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those of the General Government, are destructive to constitutional liberty, and threaten an overthrow of our existing form of local and Federal Government, and tend to the establishment of a permanent centralized despotism in Congress and the national Executive; and that we denounce as a vicious offshoot of the centralizing tendencies of the General Government the frequent attempts of the agents of the Federal Administration to interfere in local political affairs.
3. That we are in favor of a tariff for revenue j that under the pretext of raising a revenue within the past ten years the national Congress has established and continues that enormous robbery of the masses for the enrichment of the few known as the protection tariff system, which has swept our commerce from the seas and fettered and oppressed every agricultural pursuit, a system of which the conventions of the Republican party equivocally and haltingly speak in their platform, but which that party perpetuates in Congress, and from which the people may hope for no relief but by the restoration of Democratic rule.
4. That by corruption and profligacy the present Administration have squandered a large portion of the national domain and enormous sums from the national Treasury; that it is no answer to this complaint that they have reduced the proportions of the national debt, as a wise and economical use of the immense revenue, which is raised by an unprecedented tax, would have produced a much greater reduction of the debt, and should have been accomplished; but the Democratic party opposes oppressive taxation for the mere sake of a speedy payment of the debt, believing that by wisdom and justice in the adjustment of taxes and economy in expenditure the national debt may be paid with sufficient rapidity, with but a light burden upon the industry and resources of the people; and that we are opposed to all forms of national repudiation, either of the debt or the pensions and bounties of the soldiers.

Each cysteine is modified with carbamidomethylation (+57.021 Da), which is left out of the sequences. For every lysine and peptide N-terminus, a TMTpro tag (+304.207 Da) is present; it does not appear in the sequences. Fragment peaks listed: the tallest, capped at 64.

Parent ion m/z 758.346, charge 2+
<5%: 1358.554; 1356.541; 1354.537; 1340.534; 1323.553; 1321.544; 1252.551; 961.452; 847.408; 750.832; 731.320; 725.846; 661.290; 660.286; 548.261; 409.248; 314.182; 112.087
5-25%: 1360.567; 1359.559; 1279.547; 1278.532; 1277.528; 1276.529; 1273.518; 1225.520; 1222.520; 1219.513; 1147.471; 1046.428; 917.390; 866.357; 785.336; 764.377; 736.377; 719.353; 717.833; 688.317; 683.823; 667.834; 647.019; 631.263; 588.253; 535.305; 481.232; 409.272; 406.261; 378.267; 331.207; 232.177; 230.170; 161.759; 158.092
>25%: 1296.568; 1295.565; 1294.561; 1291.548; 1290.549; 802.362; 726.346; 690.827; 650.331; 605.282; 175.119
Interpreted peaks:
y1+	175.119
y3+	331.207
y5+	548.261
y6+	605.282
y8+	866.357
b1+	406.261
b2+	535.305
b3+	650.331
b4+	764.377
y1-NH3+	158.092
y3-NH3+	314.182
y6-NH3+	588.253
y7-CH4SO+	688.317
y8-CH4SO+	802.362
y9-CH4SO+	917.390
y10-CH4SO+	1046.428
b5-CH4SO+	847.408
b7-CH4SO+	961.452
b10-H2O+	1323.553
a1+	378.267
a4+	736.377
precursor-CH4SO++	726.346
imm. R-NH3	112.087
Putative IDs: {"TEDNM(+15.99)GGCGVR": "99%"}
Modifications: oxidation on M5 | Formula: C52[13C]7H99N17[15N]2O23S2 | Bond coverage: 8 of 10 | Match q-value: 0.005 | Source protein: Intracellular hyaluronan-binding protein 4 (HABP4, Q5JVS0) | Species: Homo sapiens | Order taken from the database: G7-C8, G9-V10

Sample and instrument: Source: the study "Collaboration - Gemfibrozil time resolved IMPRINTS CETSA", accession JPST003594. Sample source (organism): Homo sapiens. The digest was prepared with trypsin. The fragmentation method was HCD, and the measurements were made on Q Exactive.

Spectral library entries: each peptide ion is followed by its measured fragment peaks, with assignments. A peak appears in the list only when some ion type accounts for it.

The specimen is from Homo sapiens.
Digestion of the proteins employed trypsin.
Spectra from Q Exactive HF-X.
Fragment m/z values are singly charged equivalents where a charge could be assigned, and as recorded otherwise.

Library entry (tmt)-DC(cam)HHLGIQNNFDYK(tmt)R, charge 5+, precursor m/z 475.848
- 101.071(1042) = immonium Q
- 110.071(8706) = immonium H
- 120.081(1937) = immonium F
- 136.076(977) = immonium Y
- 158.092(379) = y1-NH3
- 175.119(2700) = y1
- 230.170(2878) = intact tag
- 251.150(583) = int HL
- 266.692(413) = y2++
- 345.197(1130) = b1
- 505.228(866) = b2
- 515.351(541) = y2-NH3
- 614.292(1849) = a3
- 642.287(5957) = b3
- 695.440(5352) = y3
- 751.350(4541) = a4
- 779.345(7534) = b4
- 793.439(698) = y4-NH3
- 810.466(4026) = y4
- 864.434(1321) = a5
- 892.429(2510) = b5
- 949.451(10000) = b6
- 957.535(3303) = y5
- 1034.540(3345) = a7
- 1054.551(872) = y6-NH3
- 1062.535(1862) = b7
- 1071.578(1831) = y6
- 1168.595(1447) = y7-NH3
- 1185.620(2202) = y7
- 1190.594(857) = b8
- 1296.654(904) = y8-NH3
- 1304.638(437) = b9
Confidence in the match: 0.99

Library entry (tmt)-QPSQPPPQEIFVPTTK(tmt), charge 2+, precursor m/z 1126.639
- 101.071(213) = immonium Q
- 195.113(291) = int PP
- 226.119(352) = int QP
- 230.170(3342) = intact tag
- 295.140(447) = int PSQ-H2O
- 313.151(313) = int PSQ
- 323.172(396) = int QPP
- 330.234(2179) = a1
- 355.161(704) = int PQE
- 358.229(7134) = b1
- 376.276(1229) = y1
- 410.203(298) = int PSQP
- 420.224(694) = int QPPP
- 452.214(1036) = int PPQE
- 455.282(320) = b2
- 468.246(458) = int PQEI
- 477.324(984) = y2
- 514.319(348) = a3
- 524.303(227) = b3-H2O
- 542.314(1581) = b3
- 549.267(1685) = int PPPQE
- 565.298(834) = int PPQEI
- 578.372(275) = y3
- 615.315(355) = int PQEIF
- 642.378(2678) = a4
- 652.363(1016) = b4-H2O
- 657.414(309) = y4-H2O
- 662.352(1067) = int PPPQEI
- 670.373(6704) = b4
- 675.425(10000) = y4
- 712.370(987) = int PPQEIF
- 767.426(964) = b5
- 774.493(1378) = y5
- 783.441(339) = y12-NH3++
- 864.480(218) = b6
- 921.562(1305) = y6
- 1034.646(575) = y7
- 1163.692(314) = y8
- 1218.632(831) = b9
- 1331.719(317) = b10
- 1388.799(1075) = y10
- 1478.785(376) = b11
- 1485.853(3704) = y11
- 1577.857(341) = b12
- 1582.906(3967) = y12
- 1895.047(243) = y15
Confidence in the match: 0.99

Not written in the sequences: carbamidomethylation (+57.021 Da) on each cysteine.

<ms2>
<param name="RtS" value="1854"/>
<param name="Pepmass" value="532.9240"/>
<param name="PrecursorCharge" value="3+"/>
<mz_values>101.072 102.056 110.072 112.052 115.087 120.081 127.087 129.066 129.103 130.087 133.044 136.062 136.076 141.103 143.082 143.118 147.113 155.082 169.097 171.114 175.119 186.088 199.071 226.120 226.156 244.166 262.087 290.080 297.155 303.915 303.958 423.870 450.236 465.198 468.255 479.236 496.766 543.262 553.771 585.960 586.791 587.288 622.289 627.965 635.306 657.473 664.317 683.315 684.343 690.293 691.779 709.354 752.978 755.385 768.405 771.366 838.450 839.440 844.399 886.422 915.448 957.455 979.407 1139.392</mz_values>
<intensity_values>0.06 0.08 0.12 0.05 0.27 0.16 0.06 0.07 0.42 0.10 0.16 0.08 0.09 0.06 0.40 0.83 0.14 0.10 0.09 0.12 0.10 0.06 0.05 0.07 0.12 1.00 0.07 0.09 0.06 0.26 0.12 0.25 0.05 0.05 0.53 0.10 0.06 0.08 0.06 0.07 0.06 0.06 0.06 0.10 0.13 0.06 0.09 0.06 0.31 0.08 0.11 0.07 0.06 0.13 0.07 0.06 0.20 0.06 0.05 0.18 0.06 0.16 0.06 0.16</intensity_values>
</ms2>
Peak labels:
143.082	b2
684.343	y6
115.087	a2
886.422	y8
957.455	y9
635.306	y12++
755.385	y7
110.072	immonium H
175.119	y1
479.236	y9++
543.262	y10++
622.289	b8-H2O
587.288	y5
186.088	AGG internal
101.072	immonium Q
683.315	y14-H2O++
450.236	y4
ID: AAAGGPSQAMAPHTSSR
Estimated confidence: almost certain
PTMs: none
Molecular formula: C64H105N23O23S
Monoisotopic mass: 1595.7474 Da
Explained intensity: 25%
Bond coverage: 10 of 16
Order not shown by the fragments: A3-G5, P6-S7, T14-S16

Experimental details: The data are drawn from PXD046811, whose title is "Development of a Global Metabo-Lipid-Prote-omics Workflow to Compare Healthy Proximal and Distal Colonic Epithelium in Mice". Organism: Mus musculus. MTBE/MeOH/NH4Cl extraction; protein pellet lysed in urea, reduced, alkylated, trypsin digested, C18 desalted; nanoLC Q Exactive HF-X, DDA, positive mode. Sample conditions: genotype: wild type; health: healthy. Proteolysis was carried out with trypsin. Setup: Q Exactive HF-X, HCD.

5. That as the late amendments to the Constitution have been declared by the properly
constituted authority to be a part of the fundamental law of the land, they are binding on the people, and that the Democratic party now, as in the past, know no higher law than the Constitution; that the time-honored principle of the strict construction of the Constitution, applied by its powers and accepted by the wisest statesmen and jurists of the country, should be observed in, all legislation by Congress relative to the Constitution and its amendments; that the Democratic party is opposed to the withdrawal of civil or politicalrights from any class of the people, and that we demand the removal of all political disqualifications.
6. That the defalcations, embezzlements, and corruptions of the national Administration, and the prostitution of legislation to the demands of unscrupulous lobbyistsand greedy monopolists, are a national scandal and disgrace, and the most dangerous blow to the public credit, and an intolerable outrage on the tax-payers of the country.
7. That, as the representatives of a Constitution-loving, law-abiding party, we deprecate and denounce every outbreak of lawlessness and violence, whether committed at the North or South, and that the acts of Congress which authorize the employment of the standing Army to garrison the places where elections are to be held, and to constitute a local police in the States, and which empowers the officers of the Federal Administration to interpose military force for the purpose of overawing political conventions of the people, are subversive of free government and a perpetual menace to public liberty.